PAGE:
Jones, E. D., Barnette, J. J., & Callahan, C. M. (1983, April). Out-of-level testing for special education students with mild learning handicaps . Annual meeting of the American Educational Research Association (AERA), Montreal, Quebec (Canada). https://eric.ed.gov/?id=ED228328
Jones, E. D., Barnette, J. J., & Callahan, C. M. (1983, April). Out-of-level testing for special education students with mild learning handicaps. Annual meeting of the American Educational Research Association (AERA), Montreal, Quebec (Canada). https://eric.ed.gov/?id=ED228328
Downloadable from ERIC database: https://files.eric.ed.gov/fulltext/ED228328.pdf
Special education students took three tests; an in-level test, a test level that was one-level below and another test that was two levels below. The order was counterbalanced with 10 days between administrations. The authors explore the comparability of scaled scores across levels, guessing and accuracy of teacher vs. locator test assigment to test levels.
58 fifth and sixth grade special education students (91.3% had learning disabilities, 1.8% were EMR and 6.9% had emotional disabilities) from 11 rural and suburban elementary and middle schools. Selection criteria was the students received both regular and special instruction in reading and achievement was estimated to be below the 20th percentile. All participants were males. 74.1% were Caucasian and 25.9% were African Americans.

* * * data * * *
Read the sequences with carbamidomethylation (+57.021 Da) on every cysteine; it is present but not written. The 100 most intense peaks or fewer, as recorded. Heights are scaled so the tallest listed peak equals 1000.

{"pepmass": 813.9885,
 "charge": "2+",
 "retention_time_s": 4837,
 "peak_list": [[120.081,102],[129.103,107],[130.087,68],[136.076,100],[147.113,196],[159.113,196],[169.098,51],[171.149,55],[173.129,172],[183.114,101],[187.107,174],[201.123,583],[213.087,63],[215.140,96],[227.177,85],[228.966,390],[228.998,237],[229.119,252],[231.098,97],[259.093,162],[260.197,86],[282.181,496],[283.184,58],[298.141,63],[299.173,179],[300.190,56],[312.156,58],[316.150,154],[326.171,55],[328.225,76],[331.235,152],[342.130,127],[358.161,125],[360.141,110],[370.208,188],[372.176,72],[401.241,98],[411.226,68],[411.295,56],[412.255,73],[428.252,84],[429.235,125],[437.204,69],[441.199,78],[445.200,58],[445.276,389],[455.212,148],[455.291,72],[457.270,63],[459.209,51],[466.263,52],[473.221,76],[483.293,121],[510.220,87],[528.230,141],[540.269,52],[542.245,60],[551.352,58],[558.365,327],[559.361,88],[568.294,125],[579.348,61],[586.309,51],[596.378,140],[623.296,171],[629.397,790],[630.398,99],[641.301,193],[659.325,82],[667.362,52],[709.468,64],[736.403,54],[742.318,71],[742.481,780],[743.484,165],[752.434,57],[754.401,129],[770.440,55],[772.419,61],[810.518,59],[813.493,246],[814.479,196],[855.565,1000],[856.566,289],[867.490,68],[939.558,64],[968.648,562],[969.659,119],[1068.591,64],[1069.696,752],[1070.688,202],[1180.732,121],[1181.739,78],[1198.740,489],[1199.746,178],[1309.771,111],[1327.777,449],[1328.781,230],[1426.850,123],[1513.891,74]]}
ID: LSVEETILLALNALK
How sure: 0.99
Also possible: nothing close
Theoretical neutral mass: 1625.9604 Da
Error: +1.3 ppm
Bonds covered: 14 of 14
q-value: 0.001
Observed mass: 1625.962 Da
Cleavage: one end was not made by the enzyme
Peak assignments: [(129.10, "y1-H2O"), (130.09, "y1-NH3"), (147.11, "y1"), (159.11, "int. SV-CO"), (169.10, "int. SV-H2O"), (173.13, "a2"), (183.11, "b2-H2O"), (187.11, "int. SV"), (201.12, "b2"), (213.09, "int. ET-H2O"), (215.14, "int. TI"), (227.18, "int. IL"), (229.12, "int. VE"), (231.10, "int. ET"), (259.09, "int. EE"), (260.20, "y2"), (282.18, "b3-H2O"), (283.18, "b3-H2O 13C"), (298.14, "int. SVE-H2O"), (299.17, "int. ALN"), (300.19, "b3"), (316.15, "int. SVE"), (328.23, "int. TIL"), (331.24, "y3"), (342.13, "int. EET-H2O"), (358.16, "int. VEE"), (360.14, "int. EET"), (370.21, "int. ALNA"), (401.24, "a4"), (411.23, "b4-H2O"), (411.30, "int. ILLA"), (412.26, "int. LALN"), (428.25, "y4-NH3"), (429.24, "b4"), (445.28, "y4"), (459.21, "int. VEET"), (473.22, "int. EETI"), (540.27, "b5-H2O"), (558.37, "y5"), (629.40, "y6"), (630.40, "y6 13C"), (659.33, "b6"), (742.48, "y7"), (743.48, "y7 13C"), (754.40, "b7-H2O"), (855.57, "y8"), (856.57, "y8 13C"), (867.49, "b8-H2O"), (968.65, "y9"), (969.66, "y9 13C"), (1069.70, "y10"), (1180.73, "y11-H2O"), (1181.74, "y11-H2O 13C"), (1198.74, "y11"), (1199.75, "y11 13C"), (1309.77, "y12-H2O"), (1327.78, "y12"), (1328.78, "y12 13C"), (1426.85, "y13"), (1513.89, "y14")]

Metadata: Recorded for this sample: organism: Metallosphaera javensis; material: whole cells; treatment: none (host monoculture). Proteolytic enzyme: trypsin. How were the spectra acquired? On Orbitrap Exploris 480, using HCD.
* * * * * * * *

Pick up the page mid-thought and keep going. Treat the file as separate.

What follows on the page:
Reading subtest of California Achievement Test (CAT). The CAT was chosen because publishers recommend that students may be tested more as far as two levels out. The authors felt that this additional flexibility may be important in applications to special education populations where achievement would be expected to be lower than in Title I populations (who have been the primary participants in out-of-level testing research).
Statistically significant decline on vertical scale scores. (ANOVA). With a follow up Scheffe test only significant differences between means for in-level and two levels below (they interpret this to mean that the floor effect did not begin to disappear until two levels out). Reliability: The proportions of raw scores below the chance-level were significantly lower for the OOLT for fifth graders but not sixth graders. Guessing: K sample Binomial test for equal proportions revealed statistically significant decreases in proportions of guessed items for the out-of-level test.